Tissue plasminogen activators (t-PAs), like alteplase (Genentech), have regulatory approvals but must be administered within three to four hours of a stroke, which ultimately restricts the use of t-PAs to just 5-8% of patients. Alteplase gained FDA approval in 1996 and subsequent attempts by multiple large pharma and biotech companies to develop new treatments for stroke, both for acute and chronic stages, have been unsuccessful. As such, stroke is widely regarded as a high-risk area of development.

Broad clinical pipeline – update

ReNeuron has a broad clinical pipeline with multiple data readouts anticipated in the next couple of years. In addition to the stroke programme, it also has a Phase I trial in CLI and a Phase I/II trial in RP. For a full company overview, click here. An overview of ReNeuron’s upcoming potential newsflow is outlined below.

Exhibit 9: ReNeuron newsflow overview

Source: Company information

Phase I/II trial – hRPC for RP progressing

hRPC is currently being investigated in a 15-pt Phase I/II study, which is progressing to plan. The trial has three dose cohorts with three patients in each and currently two of the three safety dose cohorts have completed. The study is being conducted at the Massachusetts Eye and Ear Infirmary (Boston) and is the first clinical trial activity in the US for ReNeuron. A more detailed overview of RP and an outline of the trial design can be found here.

hRPC has received both fast-track designation (accelerated approval and priority review) and orphan drug status for RP in the US, and orphan drug status in Europe, thus ensuring seven and 10 years of market exclusivity, respectively, following any approval. Initial safety readouts are expected in H117, with efficacy data (six additional patients at the highest safe dose) in H217. If positive, it could lead to a pivotal Phase II/III trial starting in 2018, possibly treating 120 patients and with readout potentially in late 2019.

CTX: CLI Phase I data expected H117

A second clinical programme that uses ReNeuron’s standardised CTX neural stem cells focuses on CLI. The CTX cell therapy candidate for CLI is in a six-patient Phase I ascending dose safety trial in the UK. Data from this study are now expected in H117. For a more detailed overview of this study, please click here.

Exosome nanomedicine platform potentially in clinic H118

ReNeuron announced in 2016 that it had been awarded a £2.1m grant from Innovate UK for this programme. It is using the funds to develop its manufacturing capabilities alongside further preclinical work. If the outcome of the preclinical work is positive, the company intends to start a Phase I clinical trial in H118 (previously H217). We expect this could be granted orphan indication status if successful, which has the benefit of market exclusivity post-launch. There is also the potential for ReNeuron partnering with this programme, as exosomes could be a target vehicle for drug delivery. To view published data click here and for a more detailed overview of the programme click here.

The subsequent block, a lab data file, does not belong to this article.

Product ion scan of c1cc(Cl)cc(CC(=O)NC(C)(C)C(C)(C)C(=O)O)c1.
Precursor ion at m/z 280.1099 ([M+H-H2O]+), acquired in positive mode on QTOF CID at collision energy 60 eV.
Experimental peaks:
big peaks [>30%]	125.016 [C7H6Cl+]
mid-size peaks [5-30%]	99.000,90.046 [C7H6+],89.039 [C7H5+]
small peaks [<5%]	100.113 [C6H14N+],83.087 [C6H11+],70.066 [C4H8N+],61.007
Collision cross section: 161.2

Underpinning the clinical progress – manufacturing

Following the efficacy and clinical progress of ReNeuron’s product pipeline, a key determining factor in a cell-based therapy’s commercial uptake is manufacturing capability. Here, ReNeuron is well-placed, having invested significant effort in developing robust and scalable processes for the large-scale manufacture of CTX cells. It has established methods to scale up the manufacture of the cell lines, including rapid cell culture techniques, cryopreservation methodologies, potency assays and the development of protocols for automated manufacturing processes. As part of this, ReNeuron is establishing a manufacturing and development facility at Pencoed Technology Park in South Wales (having received a grant from the Welsh government). The 25,700 sq ft facility has been fitted out to house R&D laboratories, clean rooms for automated cell culture and office accommodation. The GMP facility will have sufficient capacity to support early commercialisation.

Sensitivities

ReNeuron is subject to the risks typically associated with drug development, including the unpredictable outcomes of clinical trials, the risks of development or regulatory delays (for instance, the FDA requiring additional clinical data), unexpected changes in clinical practice (eg as a result of competitor breakthrough products being developed), an altered reimbursement environment (such as in countries with social healthcare systems) and success of competitors (for details, please click here to view previous notes) and commercial decisions by partners or potential partners. ReNeuron is well-financed and has reasonable visibility on the regulatory and clinical pathways, following discussions with the regulators, compared to a few years ago. Specifically, it will be the outcome of the CTX Phase III stroke trial that will establish the product’s eventual commercial potential. ReNeuron has a high reliance on the continued, timely and visible progress of its key clinical programmes – which, if positive, would lead to the need for further finance and/or the need to establish worthwhile partnerships with a larger player, to further develop and commercialise any eventual product.

Valuation

We have rolled our model forward to 2017 and therefore increased our rNPV-based valuation to £291m, or 9.2p per share. We do not currently include a contribution for the earlier stage exosome nanomedicine platform as it is preclinical. We expect to revisit this when its first target is taken into the clinic in H118. Our key model assumptions are summarised in Exhibit 10.